Vibration has long been a major source of tire-related comebacks in the service industry. Modern computer balancers helped by removing much of the "feel" required for a good static/dynamic balance, bu...
Vibration has long been a major source of tire-related comebacks in the service industry. Modern computer balancers helped by removing much of the “feel” required for a good static/dynamic balance, but occasionally a customer will still complain of a vibration on a “zero” balanced wheel assembly. The cause is “road force variation” and is one of the most elusive phenomena from a service standpoint. “Drop in” tire balancing powders have been in use in the trucking industry for some time, but formulations for passenger car tires and a way of getting the product into the tire without a dismount have been barriers. IMI Inc. of Akron, Ohio has addressed the problem with a device that blows the balancing product into the tire through the valve stem.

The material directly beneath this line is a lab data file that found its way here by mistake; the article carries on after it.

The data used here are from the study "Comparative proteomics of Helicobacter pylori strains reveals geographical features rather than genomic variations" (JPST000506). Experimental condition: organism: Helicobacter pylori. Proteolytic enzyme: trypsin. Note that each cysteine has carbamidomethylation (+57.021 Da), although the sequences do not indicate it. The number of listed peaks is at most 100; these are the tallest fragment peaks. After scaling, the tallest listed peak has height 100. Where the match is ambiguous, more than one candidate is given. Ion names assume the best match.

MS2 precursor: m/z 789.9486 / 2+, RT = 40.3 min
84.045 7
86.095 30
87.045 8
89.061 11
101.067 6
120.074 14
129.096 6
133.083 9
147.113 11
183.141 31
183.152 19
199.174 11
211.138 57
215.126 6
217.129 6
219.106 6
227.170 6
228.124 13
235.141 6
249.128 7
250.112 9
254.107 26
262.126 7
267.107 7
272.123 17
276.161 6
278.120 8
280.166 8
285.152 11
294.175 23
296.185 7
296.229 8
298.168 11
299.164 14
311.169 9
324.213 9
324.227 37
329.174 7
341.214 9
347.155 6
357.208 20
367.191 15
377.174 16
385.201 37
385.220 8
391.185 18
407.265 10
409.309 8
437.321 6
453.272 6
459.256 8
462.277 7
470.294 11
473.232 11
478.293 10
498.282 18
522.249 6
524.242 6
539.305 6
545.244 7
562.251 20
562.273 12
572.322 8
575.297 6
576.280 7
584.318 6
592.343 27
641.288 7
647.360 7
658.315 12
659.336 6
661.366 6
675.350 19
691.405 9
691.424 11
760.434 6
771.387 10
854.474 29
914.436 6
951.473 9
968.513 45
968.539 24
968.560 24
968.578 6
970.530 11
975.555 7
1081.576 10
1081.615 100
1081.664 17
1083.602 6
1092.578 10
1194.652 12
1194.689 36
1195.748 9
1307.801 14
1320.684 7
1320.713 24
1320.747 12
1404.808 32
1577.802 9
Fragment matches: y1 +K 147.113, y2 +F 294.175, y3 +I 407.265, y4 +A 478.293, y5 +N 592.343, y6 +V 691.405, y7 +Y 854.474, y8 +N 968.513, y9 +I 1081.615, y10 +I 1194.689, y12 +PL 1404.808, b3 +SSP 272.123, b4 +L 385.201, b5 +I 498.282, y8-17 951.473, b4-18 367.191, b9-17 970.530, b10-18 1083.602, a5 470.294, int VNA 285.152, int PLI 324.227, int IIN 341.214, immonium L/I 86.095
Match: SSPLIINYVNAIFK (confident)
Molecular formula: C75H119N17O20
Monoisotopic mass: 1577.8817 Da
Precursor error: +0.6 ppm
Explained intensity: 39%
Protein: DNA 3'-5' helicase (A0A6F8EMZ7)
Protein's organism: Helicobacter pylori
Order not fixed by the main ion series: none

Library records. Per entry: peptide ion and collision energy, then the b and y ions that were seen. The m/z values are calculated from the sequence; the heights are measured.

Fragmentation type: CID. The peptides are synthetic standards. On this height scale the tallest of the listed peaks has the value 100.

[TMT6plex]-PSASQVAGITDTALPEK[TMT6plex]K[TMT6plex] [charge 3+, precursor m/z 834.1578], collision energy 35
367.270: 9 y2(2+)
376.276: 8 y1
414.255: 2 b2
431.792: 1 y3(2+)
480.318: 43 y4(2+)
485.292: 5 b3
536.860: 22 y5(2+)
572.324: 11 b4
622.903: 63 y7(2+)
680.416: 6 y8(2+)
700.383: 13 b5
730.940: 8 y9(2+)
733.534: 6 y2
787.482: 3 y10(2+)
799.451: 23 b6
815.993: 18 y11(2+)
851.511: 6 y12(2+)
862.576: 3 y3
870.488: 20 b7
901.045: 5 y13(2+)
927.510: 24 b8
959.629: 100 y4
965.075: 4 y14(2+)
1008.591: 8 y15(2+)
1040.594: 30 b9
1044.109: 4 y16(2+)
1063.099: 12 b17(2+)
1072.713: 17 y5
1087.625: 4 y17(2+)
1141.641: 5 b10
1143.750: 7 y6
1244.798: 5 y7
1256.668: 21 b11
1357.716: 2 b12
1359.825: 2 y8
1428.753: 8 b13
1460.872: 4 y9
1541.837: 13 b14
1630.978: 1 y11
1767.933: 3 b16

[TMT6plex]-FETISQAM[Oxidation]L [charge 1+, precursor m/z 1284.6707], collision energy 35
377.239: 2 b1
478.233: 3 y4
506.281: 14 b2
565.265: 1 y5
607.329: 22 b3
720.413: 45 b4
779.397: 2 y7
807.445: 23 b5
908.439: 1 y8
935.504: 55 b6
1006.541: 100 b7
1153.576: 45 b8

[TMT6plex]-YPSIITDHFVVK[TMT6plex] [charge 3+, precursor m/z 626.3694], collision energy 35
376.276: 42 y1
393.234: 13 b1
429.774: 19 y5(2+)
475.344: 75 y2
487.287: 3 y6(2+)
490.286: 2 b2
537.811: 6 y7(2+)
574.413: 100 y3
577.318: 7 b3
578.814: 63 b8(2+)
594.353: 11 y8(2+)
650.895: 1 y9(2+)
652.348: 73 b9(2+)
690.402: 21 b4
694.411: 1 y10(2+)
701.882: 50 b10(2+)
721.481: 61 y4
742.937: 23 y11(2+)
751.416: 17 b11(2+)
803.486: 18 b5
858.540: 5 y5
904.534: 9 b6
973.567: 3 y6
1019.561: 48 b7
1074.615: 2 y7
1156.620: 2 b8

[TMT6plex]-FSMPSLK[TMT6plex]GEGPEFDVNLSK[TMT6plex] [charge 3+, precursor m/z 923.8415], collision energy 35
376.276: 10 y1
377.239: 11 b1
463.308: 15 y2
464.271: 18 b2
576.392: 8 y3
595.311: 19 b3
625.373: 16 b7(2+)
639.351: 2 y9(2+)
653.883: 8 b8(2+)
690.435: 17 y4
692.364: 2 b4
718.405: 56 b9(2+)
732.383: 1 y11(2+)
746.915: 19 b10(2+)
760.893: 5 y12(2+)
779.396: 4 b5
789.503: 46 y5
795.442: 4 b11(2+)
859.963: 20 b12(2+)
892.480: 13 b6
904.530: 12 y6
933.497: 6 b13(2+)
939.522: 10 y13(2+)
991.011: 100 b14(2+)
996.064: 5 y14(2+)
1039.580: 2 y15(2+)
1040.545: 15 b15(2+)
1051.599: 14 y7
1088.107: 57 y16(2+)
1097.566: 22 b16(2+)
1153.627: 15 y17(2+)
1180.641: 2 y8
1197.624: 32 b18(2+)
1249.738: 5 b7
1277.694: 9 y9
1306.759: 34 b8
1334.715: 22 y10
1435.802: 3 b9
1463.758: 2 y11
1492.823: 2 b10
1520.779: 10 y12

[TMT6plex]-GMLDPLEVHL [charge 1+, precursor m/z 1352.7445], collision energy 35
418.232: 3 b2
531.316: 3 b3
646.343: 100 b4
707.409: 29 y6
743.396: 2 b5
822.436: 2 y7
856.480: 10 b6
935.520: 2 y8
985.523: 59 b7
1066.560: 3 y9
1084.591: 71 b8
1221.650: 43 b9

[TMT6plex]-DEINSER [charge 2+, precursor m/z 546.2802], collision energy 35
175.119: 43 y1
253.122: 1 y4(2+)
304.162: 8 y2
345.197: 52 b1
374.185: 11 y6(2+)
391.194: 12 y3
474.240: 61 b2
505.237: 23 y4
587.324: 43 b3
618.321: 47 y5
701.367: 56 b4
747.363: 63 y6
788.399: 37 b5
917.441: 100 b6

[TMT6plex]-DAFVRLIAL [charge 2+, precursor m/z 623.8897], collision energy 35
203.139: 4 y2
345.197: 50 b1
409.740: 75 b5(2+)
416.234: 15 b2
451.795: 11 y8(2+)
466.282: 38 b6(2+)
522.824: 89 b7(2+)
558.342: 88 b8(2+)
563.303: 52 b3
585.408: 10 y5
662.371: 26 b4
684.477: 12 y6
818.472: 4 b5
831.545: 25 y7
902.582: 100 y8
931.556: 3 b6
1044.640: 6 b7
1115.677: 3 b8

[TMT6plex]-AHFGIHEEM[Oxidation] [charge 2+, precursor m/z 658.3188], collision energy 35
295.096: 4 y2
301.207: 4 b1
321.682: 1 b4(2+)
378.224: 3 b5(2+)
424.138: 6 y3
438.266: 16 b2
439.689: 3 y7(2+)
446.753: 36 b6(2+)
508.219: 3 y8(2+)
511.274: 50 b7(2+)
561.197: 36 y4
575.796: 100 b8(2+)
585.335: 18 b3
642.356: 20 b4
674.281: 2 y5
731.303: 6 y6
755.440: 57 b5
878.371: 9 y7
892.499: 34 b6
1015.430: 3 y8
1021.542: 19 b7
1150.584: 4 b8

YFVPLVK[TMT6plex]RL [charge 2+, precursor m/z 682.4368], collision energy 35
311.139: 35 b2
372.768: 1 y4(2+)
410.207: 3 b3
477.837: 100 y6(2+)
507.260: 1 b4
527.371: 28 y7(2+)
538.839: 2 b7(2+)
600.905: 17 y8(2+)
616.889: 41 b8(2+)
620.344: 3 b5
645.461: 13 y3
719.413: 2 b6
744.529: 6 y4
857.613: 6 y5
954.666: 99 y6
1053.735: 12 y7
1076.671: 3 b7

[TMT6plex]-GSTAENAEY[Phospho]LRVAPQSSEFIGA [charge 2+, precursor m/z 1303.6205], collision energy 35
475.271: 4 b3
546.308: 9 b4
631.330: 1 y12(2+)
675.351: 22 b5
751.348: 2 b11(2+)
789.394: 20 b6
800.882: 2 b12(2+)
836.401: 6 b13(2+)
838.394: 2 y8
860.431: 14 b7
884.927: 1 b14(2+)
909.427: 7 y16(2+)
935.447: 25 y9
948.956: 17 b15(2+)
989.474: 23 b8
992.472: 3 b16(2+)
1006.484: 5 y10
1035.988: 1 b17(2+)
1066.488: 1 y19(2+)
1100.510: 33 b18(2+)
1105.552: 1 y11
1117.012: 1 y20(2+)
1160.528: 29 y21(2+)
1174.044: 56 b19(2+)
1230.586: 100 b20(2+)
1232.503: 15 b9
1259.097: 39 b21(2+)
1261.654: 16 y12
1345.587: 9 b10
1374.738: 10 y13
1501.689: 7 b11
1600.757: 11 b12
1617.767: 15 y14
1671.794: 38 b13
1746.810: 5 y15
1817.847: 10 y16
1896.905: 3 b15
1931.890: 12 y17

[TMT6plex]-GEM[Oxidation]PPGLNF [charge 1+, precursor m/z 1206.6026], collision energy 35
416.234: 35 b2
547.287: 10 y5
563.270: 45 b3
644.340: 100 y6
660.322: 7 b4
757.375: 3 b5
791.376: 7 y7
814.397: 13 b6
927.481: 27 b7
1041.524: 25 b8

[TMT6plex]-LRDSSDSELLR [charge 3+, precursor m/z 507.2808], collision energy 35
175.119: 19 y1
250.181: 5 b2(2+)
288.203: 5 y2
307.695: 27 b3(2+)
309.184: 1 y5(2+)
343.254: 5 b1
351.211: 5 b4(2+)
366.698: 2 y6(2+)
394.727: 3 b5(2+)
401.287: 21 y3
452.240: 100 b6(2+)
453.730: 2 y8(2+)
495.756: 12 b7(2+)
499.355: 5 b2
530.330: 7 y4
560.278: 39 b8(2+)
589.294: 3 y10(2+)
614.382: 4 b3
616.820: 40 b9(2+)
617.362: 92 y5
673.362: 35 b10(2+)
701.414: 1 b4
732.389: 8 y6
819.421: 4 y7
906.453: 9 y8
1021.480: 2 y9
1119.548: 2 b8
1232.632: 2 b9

SSGM tested Equal on a Ford Mustang wearing P225 60R15 Goodyear Eagles on stock alloy wheels. Road force variation is different from traditional balance issues, and a good dual-plane balance is necessary before installation of the product. The balancing bead “powder” comes in pre-measured pouches, and is added to the chamber of an airline-powered installation machine that the company calls the “Equalizer”. Tires are deflated, then attached to the machine, which blows the balancing product through the valve stem during tire re-inflation. The process is done by the time it takes to describe it. The machine operates through the opening and closing of two valves, and the process ends with the installation of a special filtered valve core (supplied with the product) to keep stray particulates from clogging or jamming the valve. Small coloured O-rings are supplied to tag the valve stems so those technicians in the future are aware of the presence of the powder.
On the road, Equal smoothed a vibration noticeable between 100 and 105 km/h that the dual plane balance hadn’t cured, and had no ill effects on cornering or braking. Equal shouldn’t be used in tires containing sealants or with advanced run-flats that use internal lubricants. As a “fine-tuning” tool following a good dual-plane balance, or as an upsell to a high-performance driver, Equal can be an alternate profit centre for shops with customer demographics that demand an especially smooth ride, operate at high speeds, or when troubleshooting elusive vibration problems.